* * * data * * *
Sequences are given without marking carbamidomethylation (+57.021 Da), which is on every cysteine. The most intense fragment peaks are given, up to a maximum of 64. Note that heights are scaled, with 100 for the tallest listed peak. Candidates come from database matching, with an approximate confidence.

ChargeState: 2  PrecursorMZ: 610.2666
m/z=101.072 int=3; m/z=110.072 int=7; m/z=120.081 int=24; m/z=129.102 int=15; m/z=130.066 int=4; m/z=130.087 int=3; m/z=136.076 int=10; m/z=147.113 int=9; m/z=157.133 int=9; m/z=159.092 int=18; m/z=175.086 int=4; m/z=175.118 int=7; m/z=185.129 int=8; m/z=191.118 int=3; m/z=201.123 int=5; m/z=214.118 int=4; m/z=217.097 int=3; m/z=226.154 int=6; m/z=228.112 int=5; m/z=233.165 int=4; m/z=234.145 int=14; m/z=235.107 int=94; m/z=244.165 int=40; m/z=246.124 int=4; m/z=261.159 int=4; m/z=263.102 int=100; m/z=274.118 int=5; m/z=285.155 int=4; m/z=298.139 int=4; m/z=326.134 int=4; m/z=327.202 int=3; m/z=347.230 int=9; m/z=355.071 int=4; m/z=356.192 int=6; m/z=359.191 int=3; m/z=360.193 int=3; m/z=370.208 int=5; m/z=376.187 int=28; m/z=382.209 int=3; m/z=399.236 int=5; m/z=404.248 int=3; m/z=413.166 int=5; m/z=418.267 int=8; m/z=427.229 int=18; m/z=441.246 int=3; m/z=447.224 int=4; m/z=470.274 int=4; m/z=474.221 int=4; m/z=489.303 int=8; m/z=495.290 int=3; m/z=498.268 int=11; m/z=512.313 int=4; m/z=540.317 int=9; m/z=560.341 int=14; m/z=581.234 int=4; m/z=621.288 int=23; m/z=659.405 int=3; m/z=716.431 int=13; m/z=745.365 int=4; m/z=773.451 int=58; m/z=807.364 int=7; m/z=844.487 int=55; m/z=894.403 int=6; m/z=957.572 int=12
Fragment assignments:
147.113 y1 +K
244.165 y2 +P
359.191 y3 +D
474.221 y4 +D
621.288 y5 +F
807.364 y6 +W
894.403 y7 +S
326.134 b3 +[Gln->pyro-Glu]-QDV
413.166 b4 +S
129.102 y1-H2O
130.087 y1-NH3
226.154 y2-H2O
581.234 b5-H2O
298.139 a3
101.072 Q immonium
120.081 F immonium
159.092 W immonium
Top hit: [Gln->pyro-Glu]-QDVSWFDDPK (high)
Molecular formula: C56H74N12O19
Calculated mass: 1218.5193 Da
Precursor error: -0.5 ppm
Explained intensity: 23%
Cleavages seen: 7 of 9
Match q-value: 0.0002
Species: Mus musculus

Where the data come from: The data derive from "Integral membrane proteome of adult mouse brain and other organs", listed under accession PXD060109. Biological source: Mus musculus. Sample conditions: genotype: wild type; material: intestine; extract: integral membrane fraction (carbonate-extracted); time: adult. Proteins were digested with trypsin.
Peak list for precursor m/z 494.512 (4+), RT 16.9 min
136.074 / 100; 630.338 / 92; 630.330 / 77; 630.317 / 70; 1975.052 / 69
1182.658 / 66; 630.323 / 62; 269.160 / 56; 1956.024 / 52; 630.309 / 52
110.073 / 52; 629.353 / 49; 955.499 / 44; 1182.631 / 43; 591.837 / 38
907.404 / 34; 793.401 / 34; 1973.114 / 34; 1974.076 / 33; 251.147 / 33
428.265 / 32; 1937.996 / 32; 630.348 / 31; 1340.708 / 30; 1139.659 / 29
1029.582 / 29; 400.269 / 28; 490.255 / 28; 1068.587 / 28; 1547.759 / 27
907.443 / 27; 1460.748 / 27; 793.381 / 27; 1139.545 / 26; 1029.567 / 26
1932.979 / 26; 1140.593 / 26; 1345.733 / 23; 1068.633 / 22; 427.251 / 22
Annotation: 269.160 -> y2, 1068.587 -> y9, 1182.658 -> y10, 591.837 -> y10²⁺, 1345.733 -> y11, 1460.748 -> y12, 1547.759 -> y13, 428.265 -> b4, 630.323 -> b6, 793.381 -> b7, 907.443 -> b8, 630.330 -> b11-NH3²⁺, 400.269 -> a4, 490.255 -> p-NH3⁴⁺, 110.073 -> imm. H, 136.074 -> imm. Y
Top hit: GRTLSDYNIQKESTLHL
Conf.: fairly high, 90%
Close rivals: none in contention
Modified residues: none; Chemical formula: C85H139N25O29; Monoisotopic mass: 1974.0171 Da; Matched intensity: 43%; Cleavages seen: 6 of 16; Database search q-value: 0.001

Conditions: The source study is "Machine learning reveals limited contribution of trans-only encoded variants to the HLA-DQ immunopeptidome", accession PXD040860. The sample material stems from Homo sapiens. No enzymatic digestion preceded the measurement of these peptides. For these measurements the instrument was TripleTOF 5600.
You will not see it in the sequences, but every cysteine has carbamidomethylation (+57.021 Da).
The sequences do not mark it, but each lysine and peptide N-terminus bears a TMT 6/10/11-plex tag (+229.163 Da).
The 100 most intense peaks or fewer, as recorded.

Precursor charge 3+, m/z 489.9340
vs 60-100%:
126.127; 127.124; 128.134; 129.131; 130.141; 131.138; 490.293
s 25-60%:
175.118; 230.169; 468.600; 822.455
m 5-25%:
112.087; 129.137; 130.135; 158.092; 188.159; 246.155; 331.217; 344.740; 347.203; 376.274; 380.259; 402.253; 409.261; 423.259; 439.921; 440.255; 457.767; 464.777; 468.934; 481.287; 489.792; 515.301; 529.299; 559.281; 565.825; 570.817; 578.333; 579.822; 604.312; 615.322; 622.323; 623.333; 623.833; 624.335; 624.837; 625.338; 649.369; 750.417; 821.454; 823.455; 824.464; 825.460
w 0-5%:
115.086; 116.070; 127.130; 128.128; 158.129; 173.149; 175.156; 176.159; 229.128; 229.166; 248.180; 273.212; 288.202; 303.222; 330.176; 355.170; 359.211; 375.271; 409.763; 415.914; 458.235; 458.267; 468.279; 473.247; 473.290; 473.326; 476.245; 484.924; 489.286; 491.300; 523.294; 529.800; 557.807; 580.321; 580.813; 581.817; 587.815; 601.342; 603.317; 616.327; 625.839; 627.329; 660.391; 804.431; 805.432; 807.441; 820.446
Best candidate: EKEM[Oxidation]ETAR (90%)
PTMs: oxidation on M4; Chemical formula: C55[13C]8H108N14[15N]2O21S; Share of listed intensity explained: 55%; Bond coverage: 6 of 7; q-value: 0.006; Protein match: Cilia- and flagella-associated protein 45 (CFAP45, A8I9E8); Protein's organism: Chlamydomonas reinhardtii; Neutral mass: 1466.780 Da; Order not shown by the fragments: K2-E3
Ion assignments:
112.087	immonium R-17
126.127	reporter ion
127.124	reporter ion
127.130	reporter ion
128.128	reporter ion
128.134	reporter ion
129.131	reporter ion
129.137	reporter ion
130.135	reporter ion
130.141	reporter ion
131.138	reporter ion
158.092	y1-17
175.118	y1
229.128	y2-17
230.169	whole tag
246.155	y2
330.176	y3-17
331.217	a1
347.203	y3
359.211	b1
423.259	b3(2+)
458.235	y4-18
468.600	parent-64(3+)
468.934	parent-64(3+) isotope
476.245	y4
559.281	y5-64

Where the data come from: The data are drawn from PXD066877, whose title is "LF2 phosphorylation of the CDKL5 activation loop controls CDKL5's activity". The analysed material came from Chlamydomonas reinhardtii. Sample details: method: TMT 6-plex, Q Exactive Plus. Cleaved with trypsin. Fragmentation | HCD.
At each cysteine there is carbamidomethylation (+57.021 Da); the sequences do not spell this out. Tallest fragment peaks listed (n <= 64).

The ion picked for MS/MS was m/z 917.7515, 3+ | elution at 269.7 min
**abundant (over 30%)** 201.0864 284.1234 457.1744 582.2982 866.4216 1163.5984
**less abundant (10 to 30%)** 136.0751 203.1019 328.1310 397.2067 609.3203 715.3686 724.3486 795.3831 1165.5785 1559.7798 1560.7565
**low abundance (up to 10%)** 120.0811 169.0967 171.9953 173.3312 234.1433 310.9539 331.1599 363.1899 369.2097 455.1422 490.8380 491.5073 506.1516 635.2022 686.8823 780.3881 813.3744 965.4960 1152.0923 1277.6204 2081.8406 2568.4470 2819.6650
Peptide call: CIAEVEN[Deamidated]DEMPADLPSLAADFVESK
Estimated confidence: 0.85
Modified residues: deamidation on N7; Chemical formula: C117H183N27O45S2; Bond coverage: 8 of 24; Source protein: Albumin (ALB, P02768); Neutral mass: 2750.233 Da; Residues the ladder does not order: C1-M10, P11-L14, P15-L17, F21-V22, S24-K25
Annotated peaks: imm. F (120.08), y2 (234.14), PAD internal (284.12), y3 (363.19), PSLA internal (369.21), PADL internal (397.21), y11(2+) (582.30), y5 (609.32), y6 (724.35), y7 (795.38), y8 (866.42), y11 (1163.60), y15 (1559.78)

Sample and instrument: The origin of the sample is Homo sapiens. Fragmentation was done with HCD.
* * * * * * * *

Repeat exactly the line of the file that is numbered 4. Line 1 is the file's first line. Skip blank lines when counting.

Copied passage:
Fragment assignments: